TechWatch: Does IT Really Matter?

Gates may be the world’s most optimistic proponent of information technology (IT). But in a recent address to a group of university researchers in Redmond, WA, he outlined what he called “Harsh Realities of the Period 2001 — Now,” according to an article by Kim Peterson in the Seattle Times, July 29, 2003. His list of realities includes: the Internet “bust,” complexity of IT management, security crises, email spam and distractions, crashes and downtime, monolithic application silos, and cynicism about software and computer science.

Meanwhile, in May 2003, the Harvard Business Review featured an article by Nicolas Carr entitled “IT Doesn’t Matter.” His thesis is that the IT relationship to business is like electricity and the railroad. For a time, both electricity and the railroad were strategic, but now they are simply a part of the infrastructure of business, useful but no basis for advantage. IT has arrived at this same point, he argues, and companies should decrease their IT spending.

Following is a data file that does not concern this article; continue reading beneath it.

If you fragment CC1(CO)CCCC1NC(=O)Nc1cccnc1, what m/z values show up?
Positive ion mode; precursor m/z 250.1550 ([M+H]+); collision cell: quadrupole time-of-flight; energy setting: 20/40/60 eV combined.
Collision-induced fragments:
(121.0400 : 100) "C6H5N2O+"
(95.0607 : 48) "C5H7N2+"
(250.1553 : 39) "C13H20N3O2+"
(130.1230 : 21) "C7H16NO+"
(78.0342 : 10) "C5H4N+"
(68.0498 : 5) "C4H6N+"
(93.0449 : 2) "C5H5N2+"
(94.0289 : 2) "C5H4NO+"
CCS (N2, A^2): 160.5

Microsoft’s response to the “harsh realities,” however, is to increase investment in R&D. In fact, for the coming year they are increasing R&D at Microsoft 8% to $6.9 billion and increasing long-term R&D by 15%. It would be easy to assume Microsoft has done this because it must do so to thrive as a high-tech company, and high tech customers should consider Carr’s argument more carefully. Having done that, it is my opinion that Carr is mostly wrong, because his case is built on some fundamental misunderstandings of IT. To justify my conclusion I need to introduce a bit more of his argument.